Tag Archives: Music

Blame it on my chi.

Ndewo nu, Igbo ndi oma n’agu akara edemede m n’aka  ugbu a. Kedu ka unu mere? And good day to all you non-Igbo readers as well!

This post is about Flavour N’abania so if you’re tired of hearing me talk about him, biko kwuruga – just shift to one side, as we say in Nigeria.

Flavour N'abania

Let’s have a moment of silence to fully appreciate God’s work, please.

Eh-he, where was I? Yes, so I understand as a Christian that whatever I ask for of my heavenly father will be given. Matthew 7:7 – ‘Seek and ye shall find, knock and it shall be opened unto you.’

In this case it translates as ‘Seek F(l)avour and ye shall find F(l)avour.’ Hallelujah? Amen!


Is this because Christianity also makes provision for those times when you ask and do not receive – it is simply not in God’s plan? He knows what is best for you; you’re supposed to ‘Wait upon the Lord and he shall renew thine strength. (Isaiah 40:31). So this would mean  that meeting Flavour now or at any other time would be somehow bad for me.

 I don’t attend the so-called ‘New Generation’ churches but I find that a lot of them believe in speaking words into action – less waiting, more…commanding. I am comfortable with this approach with regards to my current Flavourless existence because it is similar to the Igbo belief system.

We Nwa afo Igbo believe in chi, your personal destiny, inseparable from your will. This is not a god to be bartered or traded or destroyed if they do not do your bidding.  This chi is both the physical manifestation of your will and the will itself.

So you see, I simply refuse to believe that it is not God’s plan for me to meet Flavour N’abania. I refuse. Mba. No. Nicht. Non. It is simply that my chi slumbers. For how else will you explain that ALL of my friends have met, touched, danced with or interviewed the Flavoursome One, eh?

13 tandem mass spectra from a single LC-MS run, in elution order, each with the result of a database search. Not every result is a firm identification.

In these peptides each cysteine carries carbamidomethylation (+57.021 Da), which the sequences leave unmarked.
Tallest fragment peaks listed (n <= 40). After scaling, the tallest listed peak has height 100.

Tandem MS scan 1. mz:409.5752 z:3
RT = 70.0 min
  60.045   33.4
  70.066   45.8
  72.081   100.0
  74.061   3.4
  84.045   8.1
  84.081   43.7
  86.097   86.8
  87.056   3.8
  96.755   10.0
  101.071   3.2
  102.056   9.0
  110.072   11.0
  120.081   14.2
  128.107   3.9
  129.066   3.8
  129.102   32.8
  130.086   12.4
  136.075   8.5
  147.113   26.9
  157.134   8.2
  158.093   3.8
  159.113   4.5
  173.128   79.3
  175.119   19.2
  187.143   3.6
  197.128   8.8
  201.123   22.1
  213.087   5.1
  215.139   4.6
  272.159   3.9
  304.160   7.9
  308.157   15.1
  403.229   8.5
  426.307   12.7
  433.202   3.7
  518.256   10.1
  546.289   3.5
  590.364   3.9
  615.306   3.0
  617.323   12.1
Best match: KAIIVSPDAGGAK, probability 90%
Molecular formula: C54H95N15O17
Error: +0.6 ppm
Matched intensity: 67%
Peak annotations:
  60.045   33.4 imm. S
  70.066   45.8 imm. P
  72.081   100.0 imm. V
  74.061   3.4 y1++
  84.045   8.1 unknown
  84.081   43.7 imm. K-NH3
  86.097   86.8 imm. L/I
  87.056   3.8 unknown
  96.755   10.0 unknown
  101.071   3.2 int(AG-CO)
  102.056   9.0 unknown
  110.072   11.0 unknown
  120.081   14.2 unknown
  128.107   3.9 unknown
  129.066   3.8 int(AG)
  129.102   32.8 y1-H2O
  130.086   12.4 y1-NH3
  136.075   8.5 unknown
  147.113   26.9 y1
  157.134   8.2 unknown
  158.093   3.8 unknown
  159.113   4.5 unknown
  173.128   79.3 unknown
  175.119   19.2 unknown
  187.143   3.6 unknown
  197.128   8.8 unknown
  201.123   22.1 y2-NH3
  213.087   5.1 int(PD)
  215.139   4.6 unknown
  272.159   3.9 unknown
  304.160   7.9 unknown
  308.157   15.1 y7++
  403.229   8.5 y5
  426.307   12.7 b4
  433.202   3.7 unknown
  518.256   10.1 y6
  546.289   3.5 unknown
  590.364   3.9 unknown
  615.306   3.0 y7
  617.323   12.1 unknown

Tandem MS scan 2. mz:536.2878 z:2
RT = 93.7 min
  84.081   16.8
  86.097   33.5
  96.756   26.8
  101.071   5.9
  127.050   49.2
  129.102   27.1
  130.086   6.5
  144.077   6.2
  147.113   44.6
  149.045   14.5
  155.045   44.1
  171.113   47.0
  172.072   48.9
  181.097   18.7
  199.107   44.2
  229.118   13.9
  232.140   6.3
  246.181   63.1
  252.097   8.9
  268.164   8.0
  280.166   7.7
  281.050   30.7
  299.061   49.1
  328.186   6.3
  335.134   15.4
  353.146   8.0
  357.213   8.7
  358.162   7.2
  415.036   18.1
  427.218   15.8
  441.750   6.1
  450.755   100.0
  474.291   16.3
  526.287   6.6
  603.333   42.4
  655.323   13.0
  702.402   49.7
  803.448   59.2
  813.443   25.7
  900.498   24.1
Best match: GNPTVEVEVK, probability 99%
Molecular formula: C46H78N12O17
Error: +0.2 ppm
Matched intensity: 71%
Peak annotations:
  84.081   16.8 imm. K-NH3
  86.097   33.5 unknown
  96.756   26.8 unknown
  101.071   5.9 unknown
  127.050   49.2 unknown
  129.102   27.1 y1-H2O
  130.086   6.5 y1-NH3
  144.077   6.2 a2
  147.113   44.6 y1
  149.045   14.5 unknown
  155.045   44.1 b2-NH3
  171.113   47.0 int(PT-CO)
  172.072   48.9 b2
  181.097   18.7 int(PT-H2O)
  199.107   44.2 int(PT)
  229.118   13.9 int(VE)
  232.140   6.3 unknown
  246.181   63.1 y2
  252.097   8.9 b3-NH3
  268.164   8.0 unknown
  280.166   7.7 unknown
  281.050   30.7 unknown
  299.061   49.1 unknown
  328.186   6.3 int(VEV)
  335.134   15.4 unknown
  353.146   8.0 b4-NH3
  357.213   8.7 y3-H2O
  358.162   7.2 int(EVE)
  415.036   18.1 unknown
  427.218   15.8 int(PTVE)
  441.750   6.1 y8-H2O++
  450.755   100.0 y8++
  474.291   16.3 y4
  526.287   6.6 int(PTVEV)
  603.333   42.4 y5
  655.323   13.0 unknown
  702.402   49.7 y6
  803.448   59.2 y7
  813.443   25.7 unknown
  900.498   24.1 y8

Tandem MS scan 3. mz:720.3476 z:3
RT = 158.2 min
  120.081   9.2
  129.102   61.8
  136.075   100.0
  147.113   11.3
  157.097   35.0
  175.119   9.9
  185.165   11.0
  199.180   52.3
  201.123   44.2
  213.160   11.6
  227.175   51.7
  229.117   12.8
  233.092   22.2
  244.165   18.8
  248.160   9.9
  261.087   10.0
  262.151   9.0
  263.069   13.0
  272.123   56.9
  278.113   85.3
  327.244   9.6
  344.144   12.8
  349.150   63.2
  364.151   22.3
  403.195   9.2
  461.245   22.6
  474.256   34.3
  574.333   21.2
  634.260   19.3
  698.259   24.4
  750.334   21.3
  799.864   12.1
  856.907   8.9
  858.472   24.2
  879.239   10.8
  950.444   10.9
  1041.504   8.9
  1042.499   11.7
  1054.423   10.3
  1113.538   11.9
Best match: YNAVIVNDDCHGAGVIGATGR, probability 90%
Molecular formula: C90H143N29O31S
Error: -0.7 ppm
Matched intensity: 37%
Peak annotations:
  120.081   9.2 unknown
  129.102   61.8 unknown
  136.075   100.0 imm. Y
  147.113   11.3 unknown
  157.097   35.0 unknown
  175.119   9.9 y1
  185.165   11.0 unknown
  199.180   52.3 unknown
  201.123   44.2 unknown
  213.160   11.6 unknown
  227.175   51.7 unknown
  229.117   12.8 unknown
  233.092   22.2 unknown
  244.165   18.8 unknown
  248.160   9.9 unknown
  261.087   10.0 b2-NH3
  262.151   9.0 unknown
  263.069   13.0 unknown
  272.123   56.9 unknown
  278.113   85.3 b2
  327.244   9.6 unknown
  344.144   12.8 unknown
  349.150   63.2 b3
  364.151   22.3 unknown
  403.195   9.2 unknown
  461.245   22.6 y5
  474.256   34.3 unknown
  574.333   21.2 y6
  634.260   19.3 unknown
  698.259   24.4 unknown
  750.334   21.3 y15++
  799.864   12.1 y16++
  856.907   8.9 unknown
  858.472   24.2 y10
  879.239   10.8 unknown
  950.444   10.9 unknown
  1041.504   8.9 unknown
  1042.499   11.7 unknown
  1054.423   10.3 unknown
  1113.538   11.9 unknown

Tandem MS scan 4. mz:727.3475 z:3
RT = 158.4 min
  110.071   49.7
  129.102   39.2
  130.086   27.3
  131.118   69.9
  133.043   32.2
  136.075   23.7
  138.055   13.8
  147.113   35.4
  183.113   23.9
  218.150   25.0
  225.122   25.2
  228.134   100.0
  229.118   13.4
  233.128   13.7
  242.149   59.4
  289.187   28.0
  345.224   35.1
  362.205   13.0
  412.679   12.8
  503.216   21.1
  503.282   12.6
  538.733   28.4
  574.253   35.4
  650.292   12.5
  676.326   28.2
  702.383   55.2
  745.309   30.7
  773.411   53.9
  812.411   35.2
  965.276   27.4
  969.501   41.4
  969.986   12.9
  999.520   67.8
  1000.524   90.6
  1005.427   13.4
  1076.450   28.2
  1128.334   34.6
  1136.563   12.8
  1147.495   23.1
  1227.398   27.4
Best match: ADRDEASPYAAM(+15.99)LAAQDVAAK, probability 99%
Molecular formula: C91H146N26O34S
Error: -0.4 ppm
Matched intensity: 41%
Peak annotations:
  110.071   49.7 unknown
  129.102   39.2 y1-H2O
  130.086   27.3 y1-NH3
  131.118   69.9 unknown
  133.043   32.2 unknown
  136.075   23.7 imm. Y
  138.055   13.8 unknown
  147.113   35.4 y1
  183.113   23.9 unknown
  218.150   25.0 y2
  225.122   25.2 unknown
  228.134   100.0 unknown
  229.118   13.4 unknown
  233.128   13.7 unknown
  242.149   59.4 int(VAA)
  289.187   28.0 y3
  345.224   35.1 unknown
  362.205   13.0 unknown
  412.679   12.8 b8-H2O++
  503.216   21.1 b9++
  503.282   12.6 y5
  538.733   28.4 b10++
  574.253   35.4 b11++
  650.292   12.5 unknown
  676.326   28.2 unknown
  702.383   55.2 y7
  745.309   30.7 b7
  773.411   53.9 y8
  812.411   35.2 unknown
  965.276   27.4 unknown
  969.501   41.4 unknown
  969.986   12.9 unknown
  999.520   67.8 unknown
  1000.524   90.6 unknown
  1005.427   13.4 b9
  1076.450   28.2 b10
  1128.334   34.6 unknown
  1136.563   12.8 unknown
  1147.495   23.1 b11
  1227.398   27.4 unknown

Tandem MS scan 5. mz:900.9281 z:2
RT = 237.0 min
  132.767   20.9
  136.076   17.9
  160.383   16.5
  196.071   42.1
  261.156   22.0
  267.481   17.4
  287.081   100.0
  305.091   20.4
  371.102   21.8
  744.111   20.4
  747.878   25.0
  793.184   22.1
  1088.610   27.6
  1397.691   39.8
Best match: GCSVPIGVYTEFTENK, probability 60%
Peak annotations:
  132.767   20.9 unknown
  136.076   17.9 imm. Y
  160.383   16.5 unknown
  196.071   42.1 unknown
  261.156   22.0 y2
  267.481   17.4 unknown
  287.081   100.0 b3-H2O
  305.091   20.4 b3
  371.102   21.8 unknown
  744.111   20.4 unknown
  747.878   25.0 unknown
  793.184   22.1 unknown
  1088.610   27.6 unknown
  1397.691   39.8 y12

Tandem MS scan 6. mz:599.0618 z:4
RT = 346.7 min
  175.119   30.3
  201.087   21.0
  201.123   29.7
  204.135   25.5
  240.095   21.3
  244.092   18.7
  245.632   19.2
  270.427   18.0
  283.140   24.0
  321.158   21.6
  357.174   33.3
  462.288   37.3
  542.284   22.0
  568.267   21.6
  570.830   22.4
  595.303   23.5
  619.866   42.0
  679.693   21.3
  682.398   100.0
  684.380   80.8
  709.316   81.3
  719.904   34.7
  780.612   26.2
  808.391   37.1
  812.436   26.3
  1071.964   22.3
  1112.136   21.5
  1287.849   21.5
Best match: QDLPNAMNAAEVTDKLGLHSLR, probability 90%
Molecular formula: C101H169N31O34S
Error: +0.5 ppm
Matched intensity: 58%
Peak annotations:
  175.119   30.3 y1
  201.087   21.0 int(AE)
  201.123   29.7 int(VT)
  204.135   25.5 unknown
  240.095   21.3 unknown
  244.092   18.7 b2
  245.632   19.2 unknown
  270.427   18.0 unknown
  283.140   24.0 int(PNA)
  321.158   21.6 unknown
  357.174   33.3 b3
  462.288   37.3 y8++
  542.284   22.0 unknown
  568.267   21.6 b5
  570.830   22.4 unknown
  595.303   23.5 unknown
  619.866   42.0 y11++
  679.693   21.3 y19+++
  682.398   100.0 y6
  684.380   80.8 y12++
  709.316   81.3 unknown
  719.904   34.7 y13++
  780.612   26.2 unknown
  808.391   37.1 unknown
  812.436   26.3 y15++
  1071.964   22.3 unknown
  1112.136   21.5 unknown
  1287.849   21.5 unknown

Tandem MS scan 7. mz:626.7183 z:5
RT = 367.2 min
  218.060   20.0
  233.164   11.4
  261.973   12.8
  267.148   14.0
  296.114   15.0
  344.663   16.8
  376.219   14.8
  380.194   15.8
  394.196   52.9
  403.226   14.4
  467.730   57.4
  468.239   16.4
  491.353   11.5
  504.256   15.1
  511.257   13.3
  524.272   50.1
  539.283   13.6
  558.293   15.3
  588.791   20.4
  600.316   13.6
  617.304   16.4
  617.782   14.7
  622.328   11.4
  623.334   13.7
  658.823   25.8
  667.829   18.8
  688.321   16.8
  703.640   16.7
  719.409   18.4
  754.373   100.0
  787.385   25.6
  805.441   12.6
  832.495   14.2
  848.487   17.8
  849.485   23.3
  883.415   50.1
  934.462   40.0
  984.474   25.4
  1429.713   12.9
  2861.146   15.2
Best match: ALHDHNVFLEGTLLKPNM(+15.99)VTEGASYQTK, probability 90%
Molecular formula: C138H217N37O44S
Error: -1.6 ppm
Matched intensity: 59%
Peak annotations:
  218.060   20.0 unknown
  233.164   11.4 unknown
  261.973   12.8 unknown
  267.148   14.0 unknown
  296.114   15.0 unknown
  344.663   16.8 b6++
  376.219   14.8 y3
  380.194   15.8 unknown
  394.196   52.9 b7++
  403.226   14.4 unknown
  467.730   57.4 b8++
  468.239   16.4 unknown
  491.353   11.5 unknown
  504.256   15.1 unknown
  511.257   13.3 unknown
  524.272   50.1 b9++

Hear one of them : “Nwoke mara mma o. Skin bu so so mma eh!” (“He is so fiiiiiiiine and his skin is so lovely!”)

Needless to say, we have since parted ways.

I promised no more Flavour for a while on this blog, and I kept my promise both to myself and to you. I boycotted his music, I did not speak his name or allow anyone else to do so. Heck I even stopped watching  Alien vs Predator which I love because Predator’s  hairstyle reminds me of Flavour’s.

Now I have gone back to him in force, starting today. Flavour if you are reading this, I AM COMING FOR YOU. You cannot escape.

It is destiny.

If you have Spotify, and you speak Igbo listen to the skit below. It is supposed to be what happens when a group of Igbo boys hang out in a beer garden with the purpose of picking up chicks. The conversation is HILARIOUS. I would love to translate it but I have a feeling that it will make the whole thing dry and humourless.

Flavour – Skit By Waga G, Loye & Falvour

Ije Enu: Wartime and the music of Celestine Ukwu.

“Eeeeeeee! Bebi m eeeee!” The woman screamed. The veins in her neck were knots of  rope squeezing the scream from her throat. On cue, my sisters and I burst out laughing.